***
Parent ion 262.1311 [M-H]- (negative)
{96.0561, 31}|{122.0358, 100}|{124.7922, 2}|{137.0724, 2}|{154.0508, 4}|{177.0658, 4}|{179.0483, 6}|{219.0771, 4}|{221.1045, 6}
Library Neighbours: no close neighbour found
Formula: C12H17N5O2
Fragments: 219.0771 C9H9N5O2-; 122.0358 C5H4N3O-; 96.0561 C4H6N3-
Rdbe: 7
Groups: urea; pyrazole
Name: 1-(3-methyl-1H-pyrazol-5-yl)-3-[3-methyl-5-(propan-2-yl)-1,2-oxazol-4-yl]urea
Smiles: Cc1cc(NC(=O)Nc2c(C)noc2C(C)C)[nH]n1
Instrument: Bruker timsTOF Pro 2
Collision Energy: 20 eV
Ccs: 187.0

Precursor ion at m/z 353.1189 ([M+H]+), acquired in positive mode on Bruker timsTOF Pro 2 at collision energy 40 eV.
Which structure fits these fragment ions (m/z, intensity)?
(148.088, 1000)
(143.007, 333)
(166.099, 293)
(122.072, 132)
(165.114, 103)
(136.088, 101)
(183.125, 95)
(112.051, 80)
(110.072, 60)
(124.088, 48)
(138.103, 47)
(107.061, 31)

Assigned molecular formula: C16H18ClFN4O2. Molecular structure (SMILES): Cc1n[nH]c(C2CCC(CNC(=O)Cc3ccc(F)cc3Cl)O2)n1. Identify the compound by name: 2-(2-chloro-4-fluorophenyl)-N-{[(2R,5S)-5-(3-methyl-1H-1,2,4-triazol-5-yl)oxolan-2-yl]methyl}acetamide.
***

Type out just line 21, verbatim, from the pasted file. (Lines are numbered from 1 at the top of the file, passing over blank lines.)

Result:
(183.125, 95)